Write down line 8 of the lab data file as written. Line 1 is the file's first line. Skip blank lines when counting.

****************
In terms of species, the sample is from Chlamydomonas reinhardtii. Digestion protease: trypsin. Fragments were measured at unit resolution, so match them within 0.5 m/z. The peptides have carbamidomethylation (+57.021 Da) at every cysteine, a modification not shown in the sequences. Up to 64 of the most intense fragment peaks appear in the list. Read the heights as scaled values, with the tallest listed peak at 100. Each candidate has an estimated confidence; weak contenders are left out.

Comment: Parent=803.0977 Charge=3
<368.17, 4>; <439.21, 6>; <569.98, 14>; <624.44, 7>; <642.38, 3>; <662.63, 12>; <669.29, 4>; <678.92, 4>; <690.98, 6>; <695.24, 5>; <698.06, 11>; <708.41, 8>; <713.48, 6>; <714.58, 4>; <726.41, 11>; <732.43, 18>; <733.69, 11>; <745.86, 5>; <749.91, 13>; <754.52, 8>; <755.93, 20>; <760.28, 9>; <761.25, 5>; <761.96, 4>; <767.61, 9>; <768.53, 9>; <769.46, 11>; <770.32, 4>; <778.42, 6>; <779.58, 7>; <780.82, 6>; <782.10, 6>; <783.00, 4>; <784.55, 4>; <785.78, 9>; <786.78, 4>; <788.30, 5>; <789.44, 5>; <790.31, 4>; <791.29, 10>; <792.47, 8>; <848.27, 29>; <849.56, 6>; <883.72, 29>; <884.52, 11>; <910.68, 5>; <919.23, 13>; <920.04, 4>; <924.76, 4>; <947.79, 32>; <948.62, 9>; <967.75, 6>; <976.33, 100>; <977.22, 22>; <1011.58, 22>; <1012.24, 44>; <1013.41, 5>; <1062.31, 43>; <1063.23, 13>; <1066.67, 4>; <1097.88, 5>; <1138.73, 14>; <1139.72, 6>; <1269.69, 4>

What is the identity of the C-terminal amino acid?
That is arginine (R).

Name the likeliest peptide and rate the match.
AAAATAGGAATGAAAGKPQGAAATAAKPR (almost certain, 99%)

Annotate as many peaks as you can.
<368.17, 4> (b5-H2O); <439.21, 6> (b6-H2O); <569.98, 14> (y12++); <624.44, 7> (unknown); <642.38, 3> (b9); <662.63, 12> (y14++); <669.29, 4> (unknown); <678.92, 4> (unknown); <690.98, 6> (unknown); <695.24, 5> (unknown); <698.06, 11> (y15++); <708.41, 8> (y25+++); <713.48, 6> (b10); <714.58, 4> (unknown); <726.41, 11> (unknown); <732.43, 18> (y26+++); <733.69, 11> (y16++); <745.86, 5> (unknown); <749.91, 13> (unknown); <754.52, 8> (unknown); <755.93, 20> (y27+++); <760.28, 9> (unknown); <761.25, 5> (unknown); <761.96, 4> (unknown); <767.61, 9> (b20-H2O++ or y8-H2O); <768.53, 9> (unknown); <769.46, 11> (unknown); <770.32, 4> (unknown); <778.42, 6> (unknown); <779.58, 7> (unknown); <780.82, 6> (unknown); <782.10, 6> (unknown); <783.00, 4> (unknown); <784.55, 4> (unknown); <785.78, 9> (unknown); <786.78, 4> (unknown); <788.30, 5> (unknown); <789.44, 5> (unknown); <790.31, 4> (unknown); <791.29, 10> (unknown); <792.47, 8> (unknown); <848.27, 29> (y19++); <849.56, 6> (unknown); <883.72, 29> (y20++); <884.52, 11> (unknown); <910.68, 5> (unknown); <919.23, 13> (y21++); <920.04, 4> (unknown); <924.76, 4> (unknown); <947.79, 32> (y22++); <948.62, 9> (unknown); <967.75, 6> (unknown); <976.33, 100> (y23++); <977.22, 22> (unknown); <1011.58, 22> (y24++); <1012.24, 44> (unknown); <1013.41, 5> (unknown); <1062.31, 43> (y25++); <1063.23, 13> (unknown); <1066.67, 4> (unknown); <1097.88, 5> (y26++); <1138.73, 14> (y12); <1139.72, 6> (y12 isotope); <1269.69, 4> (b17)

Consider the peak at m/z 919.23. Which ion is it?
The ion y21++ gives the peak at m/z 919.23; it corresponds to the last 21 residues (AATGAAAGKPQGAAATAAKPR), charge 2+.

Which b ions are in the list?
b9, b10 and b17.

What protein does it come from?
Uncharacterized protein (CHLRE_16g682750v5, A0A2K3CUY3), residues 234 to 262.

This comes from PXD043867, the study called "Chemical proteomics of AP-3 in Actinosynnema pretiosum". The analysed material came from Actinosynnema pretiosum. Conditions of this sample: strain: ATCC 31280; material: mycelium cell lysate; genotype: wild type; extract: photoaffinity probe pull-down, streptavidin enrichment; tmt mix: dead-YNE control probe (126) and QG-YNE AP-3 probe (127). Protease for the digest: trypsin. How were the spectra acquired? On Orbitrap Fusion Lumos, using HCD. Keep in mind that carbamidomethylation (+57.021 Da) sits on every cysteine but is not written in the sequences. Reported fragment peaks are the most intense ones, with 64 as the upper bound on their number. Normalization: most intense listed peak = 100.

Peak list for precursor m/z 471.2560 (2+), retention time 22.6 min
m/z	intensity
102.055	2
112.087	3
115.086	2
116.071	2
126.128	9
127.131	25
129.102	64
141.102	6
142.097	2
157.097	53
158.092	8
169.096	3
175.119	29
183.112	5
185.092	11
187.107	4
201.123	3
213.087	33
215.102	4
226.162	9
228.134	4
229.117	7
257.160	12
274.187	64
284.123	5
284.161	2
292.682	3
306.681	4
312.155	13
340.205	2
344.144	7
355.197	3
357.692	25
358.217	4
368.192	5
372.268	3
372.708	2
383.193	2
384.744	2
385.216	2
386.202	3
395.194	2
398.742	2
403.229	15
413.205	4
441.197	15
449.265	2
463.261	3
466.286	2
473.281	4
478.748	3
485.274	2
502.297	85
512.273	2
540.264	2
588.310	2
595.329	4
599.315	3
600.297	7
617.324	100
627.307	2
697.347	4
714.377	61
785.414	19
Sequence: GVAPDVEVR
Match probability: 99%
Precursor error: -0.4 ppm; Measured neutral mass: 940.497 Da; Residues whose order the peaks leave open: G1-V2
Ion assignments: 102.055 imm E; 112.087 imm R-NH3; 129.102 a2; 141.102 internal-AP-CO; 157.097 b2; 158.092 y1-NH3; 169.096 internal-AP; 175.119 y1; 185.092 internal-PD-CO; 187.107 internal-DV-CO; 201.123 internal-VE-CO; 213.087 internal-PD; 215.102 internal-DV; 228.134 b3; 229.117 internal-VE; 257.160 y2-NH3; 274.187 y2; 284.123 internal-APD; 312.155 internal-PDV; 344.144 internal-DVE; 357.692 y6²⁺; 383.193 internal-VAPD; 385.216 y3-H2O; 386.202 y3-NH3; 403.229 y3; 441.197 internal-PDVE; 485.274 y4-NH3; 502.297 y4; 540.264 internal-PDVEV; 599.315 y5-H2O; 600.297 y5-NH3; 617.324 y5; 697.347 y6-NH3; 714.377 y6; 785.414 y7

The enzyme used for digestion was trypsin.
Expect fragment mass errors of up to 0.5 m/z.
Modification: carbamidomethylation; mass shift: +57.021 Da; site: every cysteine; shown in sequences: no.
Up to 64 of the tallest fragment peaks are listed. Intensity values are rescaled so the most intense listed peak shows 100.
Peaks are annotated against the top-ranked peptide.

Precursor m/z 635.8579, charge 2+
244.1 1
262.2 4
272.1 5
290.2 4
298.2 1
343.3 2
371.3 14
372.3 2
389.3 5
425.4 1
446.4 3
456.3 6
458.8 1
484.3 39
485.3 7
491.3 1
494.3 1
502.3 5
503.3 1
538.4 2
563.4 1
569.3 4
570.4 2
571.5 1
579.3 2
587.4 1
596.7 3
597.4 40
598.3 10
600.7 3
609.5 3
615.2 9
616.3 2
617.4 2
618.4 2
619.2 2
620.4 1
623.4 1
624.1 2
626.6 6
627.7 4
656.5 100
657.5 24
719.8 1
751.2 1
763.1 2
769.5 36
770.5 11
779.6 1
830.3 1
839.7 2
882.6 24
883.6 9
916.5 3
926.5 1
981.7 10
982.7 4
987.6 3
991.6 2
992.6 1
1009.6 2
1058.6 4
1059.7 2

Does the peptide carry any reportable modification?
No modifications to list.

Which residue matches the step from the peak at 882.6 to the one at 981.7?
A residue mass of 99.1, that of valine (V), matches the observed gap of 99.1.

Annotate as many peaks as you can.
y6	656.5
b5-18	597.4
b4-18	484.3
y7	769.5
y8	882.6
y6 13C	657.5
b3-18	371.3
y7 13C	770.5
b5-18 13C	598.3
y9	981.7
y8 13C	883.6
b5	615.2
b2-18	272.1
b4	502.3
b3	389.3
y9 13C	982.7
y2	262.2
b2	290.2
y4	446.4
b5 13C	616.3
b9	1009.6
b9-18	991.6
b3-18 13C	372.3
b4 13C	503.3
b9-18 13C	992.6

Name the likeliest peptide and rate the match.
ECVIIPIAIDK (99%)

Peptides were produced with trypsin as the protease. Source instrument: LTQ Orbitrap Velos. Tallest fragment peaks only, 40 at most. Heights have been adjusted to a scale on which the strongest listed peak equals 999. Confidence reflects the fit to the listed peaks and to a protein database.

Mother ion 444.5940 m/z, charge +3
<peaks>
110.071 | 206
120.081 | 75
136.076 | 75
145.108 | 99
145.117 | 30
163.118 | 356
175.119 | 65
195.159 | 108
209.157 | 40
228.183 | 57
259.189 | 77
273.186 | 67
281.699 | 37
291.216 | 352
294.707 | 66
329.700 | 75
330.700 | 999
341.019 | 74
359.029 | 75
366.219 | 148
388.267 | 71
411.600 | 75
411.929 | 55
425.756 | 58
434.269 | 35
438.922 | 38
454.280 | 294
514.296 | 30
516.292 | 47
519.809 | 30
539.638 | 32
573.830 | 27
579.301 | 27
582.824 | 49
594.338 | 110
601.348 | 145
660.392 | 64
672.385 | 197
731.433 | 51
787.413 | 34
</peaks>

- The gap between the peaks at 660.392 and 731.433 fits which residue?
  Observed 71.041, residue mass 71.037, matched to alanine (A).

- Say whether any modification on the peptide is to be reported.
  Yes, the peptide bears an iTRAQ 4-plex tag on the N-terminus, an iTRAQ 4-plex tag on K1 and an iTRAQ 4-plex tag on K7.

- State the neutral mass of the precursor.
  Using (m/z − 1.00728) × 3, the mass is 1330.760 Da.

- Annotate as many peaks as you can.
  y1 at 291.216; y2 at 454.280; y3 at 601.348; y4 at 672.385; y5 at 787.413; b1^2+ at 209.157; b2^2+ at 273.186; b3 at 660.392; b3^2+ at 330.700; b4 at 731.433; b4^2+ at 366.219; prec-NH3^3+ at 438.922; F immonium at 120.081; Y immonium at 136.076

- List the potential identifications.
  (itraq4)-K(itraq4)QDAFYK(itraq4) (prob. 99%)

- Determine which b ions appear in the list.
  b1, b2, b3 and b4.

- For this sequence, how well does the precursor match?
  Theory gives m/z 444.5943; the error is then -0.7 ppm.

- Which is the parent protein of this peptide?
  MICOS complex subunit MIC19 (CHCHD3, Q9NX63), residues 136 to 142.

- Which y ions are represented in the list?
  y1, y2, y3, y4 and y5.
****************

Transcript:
Annotate as many peaks as you can.